There was a time in my life when I kept this woman somewhat of a secret.
If there was an opportunity to change a story so that I could avoid the heart heavy, the possible tears, I did it. I’m guilty. I told white lies.
Because it was hard for me to mention death, hard for me to talk about disease and chemotherapy and living life as a 13-year-old girl without her mom.
I thought that people wouldn’t know how to respond if I told them she’s dead. That maybe I could alleviate a bit of awkward by leaving it out altogether. But the truth is, it wasn’t truth.
And what they say about white lies is sorely accurate – the part about covering your tracks and getting lost in all of the bits and pieces of stories you blended together, or made up, or in my case, edited.
Editing my memories, I pushed myself away from thinking about her, from letting my mind drift back to her. To my mom, my beautiful, gentle and outrageous mom.
So today, I’d like to provide a brief introduction to her, Karen Lynn Flego Smith.
I wrote this when I was living in Italy in the spring of 2011 – a time when I have never felt more healthy and also the first time in seven years when I let myself remember her, miss her, and realize that there will be a day when I will see her again.
When we walk
5’10”, blonde, red-lipstick-wearing woman.
Walk with me. Trade shoes with me. Take a sip of my coffee when I’m not looking. Tell me what you were like when you were twenty, about your first crush, the time you drank Champagne from one of your gold-sequined high heels.
Let me tell you a secret. Can I sneak into your room tonight and crawl under the covers with you?
People tell me I look like you. Every so often, someone calls me Karen instead of Taylor. It makes me smile, but I’m no you. I’m me. I’m the girl who loves to smile, who wets her pants when she laughs too hard, who misses her mom.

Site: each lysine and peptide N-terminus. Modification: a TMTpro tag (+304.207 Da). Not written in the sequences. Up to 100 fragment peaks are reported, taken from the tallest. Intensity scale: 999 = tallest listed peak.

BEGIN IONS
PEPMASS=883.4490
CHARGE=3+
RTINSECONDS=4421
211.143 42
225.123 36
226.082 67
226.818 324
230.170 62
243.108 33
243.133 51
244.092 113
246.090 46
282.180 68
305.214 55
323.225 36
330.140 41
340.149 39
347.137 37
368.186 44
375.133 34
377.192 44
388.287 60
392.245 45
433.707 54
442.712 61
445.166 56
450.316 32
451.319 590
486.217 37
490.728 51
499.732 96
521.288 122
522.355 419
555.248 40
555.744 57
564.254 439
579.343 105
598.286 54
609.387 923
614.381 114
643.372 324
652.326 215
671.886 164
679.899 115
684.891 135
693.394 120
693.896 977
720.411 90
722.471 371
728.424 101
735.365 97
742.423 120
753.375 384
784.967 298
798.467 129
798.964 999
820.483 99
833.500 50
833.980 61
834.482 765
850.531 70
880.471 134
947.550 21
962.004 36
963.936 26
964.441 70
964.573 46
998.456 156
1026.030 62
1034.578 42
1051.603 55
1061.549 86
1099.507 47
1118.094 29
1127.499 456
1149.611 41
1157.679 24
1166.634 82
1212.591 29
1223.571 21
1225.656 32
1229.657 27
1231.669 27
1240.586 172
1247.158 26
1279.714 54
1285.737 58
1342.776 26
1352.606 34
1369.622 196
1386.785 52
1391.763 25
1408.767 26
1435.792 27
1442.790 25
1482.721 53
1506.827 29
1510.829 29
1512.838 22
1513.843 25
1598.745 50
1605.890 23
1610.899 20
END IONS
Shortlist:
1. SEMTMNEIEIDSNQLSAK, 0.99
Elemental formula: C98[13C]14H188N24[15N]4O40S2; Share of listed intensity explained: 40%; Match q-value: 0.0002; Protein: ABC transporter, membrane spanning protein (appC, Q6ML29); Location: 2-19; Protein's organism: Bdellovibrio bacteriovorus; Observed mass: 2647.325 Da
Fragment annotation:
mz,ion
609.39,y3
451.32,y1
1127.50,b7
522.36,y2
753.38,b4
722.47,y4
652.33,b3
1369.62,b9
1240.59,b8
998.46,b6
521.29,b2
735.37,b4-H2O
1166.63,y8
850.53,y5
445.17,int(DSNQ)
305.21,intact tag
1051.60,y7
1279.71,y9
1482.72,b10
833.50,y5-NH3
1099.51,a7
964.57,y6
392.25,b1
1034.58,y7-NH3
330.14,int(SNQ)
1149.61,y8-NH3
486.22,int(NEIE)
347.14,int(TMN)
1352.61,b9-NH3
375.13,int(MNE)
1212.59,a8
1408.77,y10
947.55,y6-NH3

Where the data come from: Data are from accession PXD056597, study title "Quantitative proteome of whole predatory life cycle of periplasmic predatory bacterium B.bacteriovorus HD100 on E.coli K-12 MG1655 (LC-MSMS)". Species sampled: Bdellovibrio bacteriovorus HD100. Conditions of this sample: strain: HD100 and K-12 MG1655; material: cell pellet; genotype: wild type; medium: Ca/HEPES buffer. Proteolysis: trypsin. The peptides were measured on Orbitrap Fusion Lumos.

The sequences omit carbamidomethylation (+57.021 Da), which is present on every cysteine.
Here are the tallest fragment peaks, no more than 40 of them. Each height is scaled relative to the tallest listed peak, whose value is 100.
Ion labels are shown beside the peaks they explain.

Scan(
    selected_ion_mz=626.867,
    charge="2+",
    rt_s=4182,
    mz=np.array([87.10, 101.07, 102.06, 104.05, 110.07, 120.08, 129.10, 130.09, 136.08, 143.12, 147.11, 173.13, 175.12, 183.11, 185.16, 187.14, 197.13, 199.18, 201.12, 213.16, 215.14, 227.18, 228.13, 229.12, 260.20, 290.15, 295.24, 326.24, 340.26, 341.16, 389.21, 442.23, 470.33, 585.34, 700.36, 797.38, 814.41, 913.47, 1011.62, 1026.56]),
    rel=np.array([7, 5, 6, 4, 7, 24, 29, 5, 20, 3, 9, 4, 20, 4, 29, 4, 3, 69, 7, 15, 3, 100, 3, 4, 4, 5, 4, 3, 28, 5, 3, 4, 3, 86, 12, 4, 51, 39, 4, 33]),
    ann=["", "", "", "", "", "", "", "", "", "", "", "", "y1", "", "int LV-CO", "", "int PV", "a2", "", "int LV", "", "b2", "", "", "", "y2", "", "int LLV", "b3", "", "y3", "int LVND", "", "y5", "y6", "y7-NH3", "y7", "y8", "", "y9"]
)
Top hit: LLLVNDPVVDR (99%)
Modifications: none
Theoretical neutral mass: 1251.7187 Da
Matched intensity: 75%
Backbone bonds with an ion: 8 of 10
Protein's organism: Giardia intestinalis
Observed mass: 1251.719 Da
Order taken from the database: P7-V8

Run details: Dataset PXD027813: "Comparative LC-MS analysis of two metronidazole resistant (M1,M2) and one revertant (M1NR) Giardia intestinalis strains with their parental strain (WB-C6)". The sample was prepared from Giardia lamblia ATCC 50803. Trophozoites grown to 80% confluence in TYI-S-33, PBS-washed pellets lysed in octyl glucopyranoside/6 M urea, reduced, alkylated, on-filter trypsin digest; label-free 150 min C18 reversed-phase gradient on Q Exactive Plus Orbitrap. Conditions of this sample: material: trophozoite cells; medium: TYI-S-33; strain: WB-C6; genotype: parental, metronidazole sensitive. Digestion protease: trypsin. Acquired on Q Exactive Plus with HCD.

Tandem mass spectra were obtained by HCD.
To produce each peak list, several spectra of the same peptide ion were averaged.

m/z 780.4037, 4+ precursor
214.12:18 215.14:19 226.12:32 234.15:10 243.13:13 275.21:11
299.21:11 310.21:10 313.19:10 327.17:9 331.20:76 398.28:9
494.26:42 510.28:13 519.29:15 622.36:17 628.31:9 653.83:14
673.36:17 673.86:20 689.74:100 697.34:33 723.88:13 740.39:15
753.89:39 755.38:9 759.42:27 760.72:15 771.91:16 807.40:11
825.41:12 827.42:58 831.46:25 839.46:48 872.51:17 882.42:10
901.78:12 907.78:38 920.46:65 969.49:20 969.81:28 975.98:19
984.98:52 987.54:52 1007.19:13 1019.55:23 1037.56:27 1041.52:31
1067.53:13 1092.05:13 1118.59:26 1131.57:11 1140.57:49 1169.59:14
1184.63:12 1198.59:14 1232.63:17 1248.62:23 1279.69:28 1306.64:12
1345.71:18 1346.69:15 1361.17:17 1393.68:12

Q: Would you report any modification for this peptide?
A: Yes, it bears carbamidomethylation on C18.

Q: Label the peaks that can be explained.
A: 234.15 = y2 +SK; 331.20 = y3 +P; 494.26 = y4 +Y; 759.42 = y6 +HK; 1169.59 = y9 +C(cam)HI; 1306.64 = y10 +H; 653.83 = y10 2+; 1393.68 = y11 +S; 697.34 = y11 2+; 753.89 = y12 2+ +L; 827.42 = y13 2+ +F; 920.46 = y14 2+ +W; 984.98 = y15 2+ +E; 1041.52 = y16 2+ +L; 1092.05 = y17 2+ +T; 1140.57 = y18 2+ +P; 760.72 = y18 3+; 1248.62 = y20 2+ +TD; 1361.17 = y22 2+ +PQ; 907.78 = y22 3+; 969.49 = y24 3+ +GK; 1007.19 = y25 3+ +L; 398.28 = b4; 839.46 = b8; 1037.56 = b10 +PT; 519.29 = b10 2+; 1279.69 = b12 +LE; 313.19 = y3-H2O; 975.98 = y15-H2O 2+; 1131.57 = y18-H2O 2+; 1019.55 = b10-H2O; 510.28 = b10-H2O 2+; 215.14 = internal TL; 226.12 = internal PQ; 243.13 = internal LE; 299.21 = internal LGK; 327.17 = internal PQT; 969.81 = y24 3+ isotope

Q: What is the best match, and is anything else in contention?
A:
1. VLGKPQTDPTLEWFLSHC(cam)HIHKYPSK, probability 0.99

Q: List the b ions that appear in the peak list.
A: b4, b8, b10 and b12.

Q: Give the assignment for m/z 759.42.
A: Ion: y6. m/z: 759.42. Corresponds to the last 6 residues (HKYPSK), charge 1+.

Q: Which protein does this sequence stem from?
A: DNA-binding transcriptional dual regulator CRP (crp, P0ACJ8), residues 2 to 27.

No grief, sorrow or mourning anymore. It’s no miracle, it’s just the way you raised me – to see joy in every sunrise, life in every breath and possibility in every tomorrow. It’s not optimism; it’s the way the world was meant to be experienced. You told me that. I remember it clearly.
I remember a lot of things, but it’s you that is hard to recall sometimes. Your image is fuzzy, right around the corners of your lips and the white tips of your fingernails. I can remember the exact address of the San Diego Zoo, the Pythagorean theorem, the names of my second cousins, but I can’t quite recall the sound of your voice. I desperately want to, but it’s hard.
It’s not death that’s hard. It’s not the photos of you that bring tears to my eyes. What hurts is that there are days when I want to walk with you, Mom, days when I want to look into your eyes and see that we would almost be a mirror image of each other.
I have this dream that keeps fluttering through my mind. It’s just you and me in the middle of the sidewalk, the breeze gently blowing through our hair. You glance at me, lean over, and whisper in my ear, “I’m proud of you, Tails.”
What you don’t realize, Mom, is that it is I who am proud of you. Proud to know the years you spent fighting to stay alive, proud to speak with those who remember your kindness, proud to say that I am your daughter, and that you left me on earth with those who would be kind enough to love me as if I were their own. There is such joy in knowing that you and God had planned that for me all along, even if my story was to be woven with loss at an early age.
There might be a time when I forget what your shoe size was, your favorite color or what type of car you drove, but no amount of time can ever cause me to forget that I love you and that I look forward to seeing you again and taking that walk – a walk I long to remember.